***

Numerous leaders of both parties – including, reportedly, Pelosi – worried fretfully in those days that CIA interrogators may not have been doing enough to extract information.

They did not raise those concerns alone. Legal experts like Alan Dershowitz and writers like Newsweek magazine’s Jonathan Alter, among other politically liberal voices, urged harsh treatment to gain information. As Jacob Weisberg of the online Slate magazine noted this month, Alter even pushed for “transferring some suspects to our less squeamish allies.” Rendition, in other words, to countries where torture is not such an issue.

Now, Speaker Pelosi is compelled to pretend she maintained a moral purity about those days. She never felt the urge to trade an inch of the moral high ground to protect Americans.

There is another word for the moral purity Pelosi maintained during those difficult days. It is the same word that applies to her CIA tales.

Fantasy.

25th April
2009
written by Sean Noble

DHS Secretary Napolitano has “apologized” to the American Legion for her the report by DHS that warned of various conservatives being potential terrorists.

The Saturday edition of the Arizona Republic covers the heat that Napolitano has taken for this report and a variety of clumsy moves.  Reporter Dennis Wagner called me yesterday to get my take.  I told him that I didn’t think she would resign or get fired, and that I was disturbed by her willingness to call conservatives “terrorists” while at the same time refusing to call members of Al-Queda terrorists – or to even use the words terror or terrorism.  That, I said, made me question her understanding of the true threats we face from actual terrorists.

Wagner didn’t use my central thesis, but instead some side comment.  Of course, I’m not surprised.

Still, Sean Noble, a Republican political consultant and blogger, said Napolitano’s mistakes are stunning because of her background and her position in the Obama administration.

“If she’s surprised by the criticism, then she wasn’t thinking about the level of responsibility that she has,” he said. “There is partisanship, you bet. But that’s how the game is played.”

The problem with that quote is that it’s taken out of context, and implies that I think this is all a game.  National security is not a game.  Napolitano is facing severe criticism because people are worried about her judgment. And I remain concerned.

This story covers a statement released by Congressman Shadegg.  He and I have not talked about this issue, so I was a little surprised at how similar our thinking was on this.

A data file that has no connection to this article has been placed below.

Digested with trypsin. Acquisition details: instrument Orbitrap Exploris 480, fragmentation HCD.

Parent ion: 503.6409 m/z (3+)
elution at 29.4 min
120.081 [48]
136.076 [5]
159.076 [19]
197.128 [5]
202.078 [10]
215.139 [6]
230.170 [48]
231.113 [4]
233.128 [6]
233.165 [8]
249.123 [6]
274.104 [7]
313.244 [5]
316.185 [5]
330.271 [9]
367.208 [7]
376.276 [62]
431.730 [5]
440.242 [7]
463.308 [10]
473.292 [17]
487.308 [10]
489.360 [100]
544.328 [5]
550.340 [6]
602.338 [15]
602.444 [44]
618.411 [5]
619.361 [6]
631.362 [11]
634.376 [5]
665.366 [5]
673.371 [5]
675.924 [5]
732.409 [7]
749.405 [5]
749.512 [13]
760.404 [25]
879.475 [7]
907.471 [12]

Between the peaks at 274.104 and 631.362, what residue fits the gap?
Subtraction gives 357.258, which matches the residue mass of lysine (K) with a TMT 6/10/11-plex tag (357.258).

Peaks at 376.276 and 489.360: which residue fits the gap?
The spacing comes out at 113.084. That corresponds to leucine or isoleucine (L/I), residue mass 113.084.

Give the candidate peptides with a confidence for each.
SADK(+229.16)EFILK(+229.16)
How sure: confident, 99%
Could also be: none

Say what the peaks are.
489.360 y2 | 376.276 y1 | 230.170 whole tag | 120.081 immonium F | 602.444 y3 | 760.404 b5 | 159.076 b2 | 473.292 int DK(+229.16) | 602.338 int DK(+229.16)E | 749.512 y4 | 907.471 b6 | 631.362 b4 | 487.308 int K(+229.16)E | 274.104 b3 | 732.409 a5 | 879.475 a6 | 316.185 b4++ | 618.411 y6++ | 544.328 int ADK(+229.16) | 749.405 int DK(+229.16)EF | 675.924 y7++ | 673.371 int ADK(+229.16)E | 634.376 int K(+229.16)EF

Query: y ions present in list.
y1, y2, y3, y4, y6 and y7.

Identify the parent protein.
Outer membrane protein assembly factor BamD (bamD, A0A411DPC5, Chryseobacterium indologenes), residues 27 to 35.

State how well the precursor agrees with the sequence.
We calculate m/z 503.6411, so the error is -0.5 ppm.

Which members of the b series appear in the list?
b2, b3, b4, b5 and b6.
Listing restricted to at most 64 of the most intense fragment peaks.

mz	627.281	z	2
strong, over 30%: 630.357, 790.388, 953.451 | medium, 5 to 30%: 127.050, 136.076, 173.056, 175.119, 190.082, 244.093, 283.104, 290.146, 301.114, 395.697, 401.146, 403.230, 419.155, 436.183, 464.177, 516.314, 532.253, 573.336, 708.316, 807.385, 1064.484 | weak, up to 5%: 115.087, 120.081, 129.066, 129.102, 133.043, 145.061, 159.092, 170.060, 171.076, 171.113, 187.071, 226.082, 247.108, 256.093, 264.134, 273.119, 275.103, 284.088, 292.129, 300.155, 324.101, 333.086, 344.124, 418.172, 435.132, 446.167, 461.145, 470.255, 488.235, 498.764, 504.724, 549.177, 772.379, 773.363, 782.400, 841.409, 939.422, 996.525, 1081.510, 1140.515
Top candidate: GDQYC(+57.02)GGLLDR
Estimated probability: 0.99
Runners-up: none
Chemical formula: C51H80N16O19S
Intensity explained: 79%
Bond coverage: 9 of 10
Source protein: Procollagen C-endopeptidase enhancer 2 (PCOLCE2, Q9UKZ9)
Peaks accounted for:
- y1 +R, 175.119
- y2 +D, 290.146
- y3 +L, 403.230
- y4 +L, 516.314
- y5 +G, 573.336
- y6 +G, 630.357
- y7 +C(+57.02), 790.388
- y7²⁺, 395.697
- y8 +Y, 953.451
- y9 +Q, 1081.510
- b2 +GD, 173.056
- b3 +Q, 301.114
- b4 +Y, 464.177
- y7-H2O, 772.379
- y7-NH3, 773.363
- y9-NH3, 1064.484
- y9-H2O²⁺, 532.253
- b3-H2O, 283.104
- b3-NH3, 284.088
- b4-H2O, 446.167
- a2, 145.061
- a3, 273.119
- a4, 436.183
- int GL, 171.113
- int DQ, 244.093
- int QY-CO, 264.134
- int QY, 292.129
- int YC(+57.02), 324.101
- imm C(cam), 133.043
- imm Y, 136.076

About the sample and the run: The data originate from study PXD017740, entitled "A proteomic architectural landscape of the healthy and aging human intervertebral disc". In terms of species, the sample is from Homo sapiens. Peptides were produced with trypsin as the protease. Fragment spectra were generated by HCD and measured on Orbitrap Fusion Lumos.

28th February
2009
written by Sean Noble

The Sunday edition of the Arizona Republic runs a regular section called “Plugged In.”  This Sunday’s edition runs a comment from me:

Let U.S. always remember terrorism remains a threat

 

Homeland Security Secretary Janet Napolitano refused to use the words “terror” or “terrorism” in her inaugural appearance before Congress. That is very disturbing. Terrorism remains our most immediate national security threat, and DHS was created specifically to coordinate our responses to terrorism. Downplaying those threats is dangerous and irresponsible.

Sean Noble

Public-policy consultant

Comments Off on Plugged-In
14th February
2009
written by Sean Noble

The wailing and gnashing of teeth is starting to get louder.  And that’s because the real pain of the budget crisis is just starting to be felt.  As I warned on Thursday, DES announced yesterday that 620 jobs will be cut, and that there will be more to come later.  Arizona Republic columnist, Laurie Roberts had a shrill piece which completely ignores how we got into this budget mess and instead tries to hang it all on the current Governor, Jan Brewer.

The Republic also ran a story about Arizona’s Department of Revenue getting ready to lay off about 200 workers next week, on top of the 53 they have already cut.

Folks, this is what happens when government spending increases at too fast a pace.  Growth of state spending grew more than 10 percent each year for the last four years or more, and when revenues are down as much as they are, real cuts have to take place.  Taxpayers are right to ask why Napolitano was growing government at about 3 times the rate of personal income – the inequity leads to real consequences.

The Republic would do itself a favor by at least acknowledging that Napolitano’s unhinged spending binge is a huge part of the problem.  If they keep looking the other way, their credibility, or what’s left of it, will suffer even more.